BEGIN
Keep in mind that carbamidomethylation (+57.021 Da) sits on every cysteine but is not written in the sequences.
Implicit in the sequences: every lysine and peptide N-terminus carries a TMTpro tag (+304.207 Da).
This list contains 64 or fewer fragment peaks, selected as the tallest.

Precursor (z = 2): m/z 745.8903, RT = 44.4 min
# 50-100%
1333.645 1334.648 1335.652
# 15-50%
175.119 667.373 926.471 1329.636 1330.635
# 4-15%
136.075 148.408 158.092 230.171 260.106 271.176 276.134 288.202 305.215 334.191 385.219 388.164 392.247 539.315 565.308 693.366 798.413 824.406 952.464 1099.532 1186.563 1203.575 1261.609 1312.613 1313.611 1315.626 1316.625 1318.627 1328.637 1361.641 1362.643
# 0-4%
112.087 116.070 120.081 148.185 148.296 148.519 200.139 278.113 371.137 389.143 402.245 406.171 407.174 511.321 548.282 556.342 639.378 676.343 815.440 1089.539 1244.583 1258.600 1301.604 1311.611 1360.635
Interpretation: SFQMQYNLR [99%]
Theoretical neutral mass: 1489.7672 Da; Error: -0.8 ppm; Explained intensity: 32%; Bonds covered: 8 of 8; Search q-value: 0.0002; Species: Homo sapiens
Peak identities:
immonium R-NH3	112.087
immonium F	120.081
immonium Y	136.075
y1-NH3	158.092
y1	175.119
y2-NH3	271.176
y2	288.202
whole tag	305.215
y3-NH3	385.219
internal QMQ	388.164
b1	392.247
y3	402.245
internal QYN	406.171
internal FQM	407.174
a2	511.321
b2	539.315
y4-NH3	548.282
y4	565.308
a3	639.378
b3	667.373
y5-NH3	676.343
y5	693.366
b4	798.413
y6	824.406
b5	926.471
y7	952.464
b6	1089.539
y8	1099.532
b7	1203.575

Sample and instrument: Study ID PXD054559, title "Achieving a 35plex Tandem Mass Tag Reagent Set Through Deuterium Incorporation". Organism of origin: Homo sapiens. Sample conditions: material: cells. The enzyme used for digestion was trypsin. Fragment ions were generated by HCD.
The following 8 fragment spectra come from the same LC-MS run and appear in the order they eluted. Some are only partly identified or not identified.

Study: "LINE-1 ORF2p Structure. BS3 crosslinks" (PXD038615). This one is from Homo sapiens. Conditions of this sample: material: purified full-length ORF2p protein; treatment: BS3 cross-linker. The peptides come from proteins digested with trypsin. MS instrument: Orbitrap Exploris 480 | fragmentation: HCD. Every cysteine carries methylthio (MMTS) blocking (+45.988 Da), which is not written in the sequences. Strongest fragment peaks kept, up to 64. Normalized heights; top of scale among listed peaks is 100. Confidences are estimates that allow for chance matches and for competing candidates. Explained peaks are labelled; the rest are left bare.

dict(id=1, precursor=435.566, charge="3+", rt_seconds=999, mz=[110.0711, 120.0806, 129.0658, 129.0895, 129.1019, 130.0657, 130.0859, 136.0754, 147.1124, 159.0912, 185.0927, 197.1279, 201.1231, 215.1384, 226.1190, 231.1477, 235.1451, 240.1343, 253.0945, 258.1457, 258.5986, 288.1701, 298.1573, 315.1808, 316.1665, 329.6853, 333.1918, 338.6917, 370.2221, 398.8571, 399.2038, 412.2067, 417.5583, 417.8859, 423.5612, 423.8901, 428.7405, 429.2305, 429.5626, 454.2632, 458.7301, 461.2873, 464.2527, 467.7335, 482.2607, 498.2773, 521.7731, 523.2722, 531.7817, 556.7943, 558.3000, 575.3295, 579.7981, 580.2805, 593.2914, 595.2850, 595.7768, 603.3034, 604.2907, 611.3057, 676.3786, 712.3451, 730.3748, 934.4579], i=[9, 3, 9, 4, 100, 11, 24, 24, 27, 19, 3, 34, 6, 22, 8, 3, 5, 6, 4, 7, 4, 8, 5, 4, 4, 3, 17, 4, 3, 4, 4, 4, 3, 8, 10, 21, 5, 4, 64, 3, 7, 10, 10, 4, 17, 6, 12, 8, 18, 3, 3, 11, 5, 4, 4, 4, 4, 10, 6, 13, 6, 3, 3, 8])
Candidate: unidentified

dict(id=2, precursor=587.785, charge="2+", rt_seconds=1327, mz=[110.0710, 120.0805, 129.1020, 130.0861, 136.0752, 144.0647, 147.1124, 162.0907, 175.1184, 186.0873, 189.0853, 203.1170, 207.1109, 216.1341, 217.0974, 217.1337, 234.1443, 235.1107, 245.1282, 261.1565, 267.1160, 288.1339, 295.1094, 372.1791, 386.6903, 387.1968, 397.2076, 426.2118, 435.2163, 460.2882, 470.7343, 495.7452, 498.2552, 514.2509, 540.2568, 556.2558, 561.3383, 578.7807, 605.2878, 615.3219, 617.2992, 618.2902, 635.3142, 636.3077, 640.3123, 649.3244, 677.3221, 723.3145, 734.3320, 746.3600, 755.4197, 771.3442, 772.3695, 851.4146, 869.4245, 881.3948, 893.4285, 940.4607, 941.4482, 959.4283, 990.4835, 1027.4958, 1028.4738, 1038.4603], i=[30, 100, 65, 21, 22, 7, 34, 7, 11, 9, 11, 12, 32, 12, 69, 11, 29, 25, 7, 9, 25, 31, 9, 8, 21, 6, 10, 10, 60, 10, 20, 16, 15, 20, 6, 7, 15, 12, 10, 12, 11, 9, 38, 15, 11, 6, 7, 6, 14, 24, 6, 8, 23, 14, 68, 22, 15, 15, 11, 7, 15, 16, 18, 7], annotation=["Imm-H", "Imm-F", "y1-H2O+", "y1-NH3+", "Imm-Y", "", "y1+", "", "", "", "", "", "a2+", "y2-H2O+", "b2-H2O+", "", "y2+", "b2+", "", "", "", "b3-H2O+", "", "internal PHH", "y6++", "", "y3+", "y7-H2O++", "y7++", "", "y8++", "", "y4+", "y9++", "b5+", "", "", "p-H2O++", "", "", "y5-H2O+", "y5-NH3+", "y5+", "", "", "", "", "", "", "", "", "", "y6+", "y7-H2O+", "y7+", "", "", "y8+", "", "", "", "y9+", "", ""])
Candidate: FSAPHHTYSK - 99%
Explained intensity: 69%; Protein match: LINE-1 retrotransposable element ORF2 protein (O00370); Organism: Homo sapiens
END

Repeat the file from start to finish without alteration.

Keep in mind that carbamidomethylation (+57.021 Da) sits on every cysteine but is not written in the sequences.
Implicit in the sequences: every lysine and peptide N-terminus carries a TMTpro tag (+304.207 Da).
This list contains 64 or fewer fragment peaks, selected as the tallest.

Precursor (z = 2): m/z 745.8903, RT = 44.4 min
# 50-100%
1333.645 1334.648 1335.652
# 15-50%
175.119 667.373 926.471 1329.636 1330.635
# 4-15%
136.075 148.408 158.092 230.171 260.106 271.176 276.134 288.202 305.215 334.191 385.219 388.164 392.247 539.315 565.308 693.366 798.413 824.406 952.464 1099.532 1186.563 1203.575 1261.609 1312.613 1313.611 1315.626 1316.625 1318.627 1328.637 1361.641 1362.643
# 0-4%
112.087 116.070 120.081 148.185 148.296 148.519 200.139 278.113 371.137 389.143 402.245 406.171 407.174 511.321 548.282 556.342 639.378 676.343 815.440 1089.539 1244.583 1258.600 1301.604 1311.611 1360.635
Interpretation: SFQMQYNLR [99%]
Theoretical neutral mass: 1489.7672 Da; Error: -0.8 ppm; Explained intensity: 32%; Bonds covered: 8 of 8; Search q-value: 0.0002; Species: Homo sapiens
Peak identities:
immonium R-NH3	112.087
immonium F	120.081
immonium Y	136.075
y1-NH3	158.092
y1	175.119
y2-NH3	271.176
y2	288.202
whole tag	305.215
y3-NH3	385.219
internal QMQ	388.164
b1	392.247
y3	402.245
internal QYN	406.171
internal FQM	407.174
a2	511.321
b2	539.315
y4-NH3	548.282
y4	565.308
a3	639.378
b3	667.373
y5-NH3	676.343
y5	693.366
b4	798.413
y6	824.406
b5	926.471
y7	952.464
b6	1089.539
y8	1099.532
b7	1203.575

Sample and instrument: Study ID PXD054559, title "Achieving a 35plex Tandem Mass Tag Reagent Set Through Deuterium Incorporation". Organism of origin: Homo sapiens. Sample conditions: material: cells. The enzyme used for digestion was trypsin. Fragment ions were generated by HCD.
The following 8 fragment spectra come from the same LC-MS run and appear in the order they eluted. Some are only partly identified or not identified.

Study: "LINE-1 ORF2p Structure. BS3 crosslinks" (PXD038615). This one is from Homo sapiens. Conditions of this sample: material: purified full-length ORF2p protein; treatment: BS3 cross-linker. The peptides come from proteins digested with trypsin. MS instrument: Orbitrap Exploris 480 | fragmentation: HCD. Every cysteine carries methylthio (MMTS) blocking (+45.988 Da), which is not written in the sequences. Strongest fragment peaks kept, up to 64. Normalized heights; top of scale among listed peaks is 100. Confidences are estimates that allow for chance matches and for competing candidates. Explained peaks are labelled; the rest are left bare.

dict(id=1, precursor=435.566, charge="3+", rt_seconds=999, mz=[110.0711, 120.0806, 129.0658, 129.0895, 129.1019, 130.0657, 130.0859, 136.0754, 147.1124, 159.0912, 185.0927, 197.1279, 201.1231, 215.1384, 226.1190, 231.1477, 235.1451, 240.1343, 253.0945, 258.1457, 258.5986, 288.1701, 298.1573, 315.1808, 316.1665, 329.6853, 333.1918, 338.6917, 370.2221, 398.8571, 399.2038, 412.2067, 417.5583, 417.8859, 423.5612, 423.8901, 428.7405, 429.2305, 429.5626, 454.2632, 458.7301, 461.2873, 464.2527, 467.7335, 482.2607, 498.2773, 521.7731, 523.2722, 531.7817, 556.7943, 558.3000, 575.3295, 579.7981, 580.2805, 593.2914, 595.2850, 595.7768, 603.3034, 604.2907, 611.3057, 676.3786, 712.3451, 730.3748, 934.4579], i=[9, 3, 9, 4, 100, 11, 24, 24, 27, 19, 3, 34, 6, 22, 8, 3, 5, 6, 4, 7, 4, 8, 5, 4, 4, 3, 17, 4, 3, 4, 4, 4, 3, 8, 10, 21, 5, 4, 64, 3, 7, 10, 10, 4, 17, 6, 12, 8, 18, 3, 3, 11, 5, 4, 4, 4, 4, 10, 6, 13, 6, 3, 3, 8])
Candidate: unidentified

dict(id=2, precursor=587.785, charge="2+", rt_seconds=1327, mz=[110.0710, 120.0805, 129.1020, 130.0861, 136.0752, 144.0647, 147.1124, 162.0907, 175.1184, 186.0873, 189.0853, 203.1170, 207.1109, 216.1341, 217.0974, 217.1337, 234.1443, 235.1107, 245.1282, 261.1565, 267.1160, 288.1339, 295.1094, 372.1791, 386.6903, 387.1968, 397.2076, 426.2118, 435.2163, 460.2882, 470.7343, 495.7452, 498.2552, 514.2509, 540.2568, 556.2558, 561.3383, 578.7807, 605.2878, 615.3219, 617.2992, 618.2902, 635.3142, 636.3077, 640.3123, 649.3244, 677.3221, 723.3145, 734.3320, 746.3600, 755.4197, 771.3442, 772.3695, 851.4146, 869.4245, 881.3948, 893.4285, 940.4607, 941.4482, 959.4283, 990.4835, 1027.4958, 1028.4738, 1038.4603], i=[30, 100, 65, 21, 22, 7, 34, 7, 11, 9, 11, 12, 32, 12, 69, 11, 29, 25, 7, 9, 25, 31, 9, 8, 21, 6, 10, 10, 60, 10, 20, 16, 15, 20, 6, 7, 15, 12, 10, 12, 11, 9, 38, 15, 11, 6, 7, 6, 14, 24, 6, 8, 23, 14, 68, 22, 15, 15, 11, 7, 15, 16, 18, 7], annotation=["Imm-H", "Imm-F", "y1-H2O+", "y1-NH3+", "Imm-Y", "", "y1+", "", "", "", "", "", "a2+", "y2-H2O+", "b2-H2O+", "", "y2+", "b2+", "", "", "", "b3-H2O+", "", "internal PHH", "y6++", "", "y3+", "y7-H2O++", "y7++", "", "y8++", "", "y4+", "y9++", "b5+", "", "", "p-H2O++", "", "", "y5-H2O+", "y5-NH3+", "y5+", "", "", "", "", "", "", "", "", "", "y6+", "y7-H2O+", "y7+", "", "", "y8+", "", "", "", "y9+", "", ""])
Candidate: FSAPHHTYSK - 99%
Explained intensity: 69%; Protein match: LINE-1 retrotransposable element ORF2 protein (O00370); Organism: Homo sapiens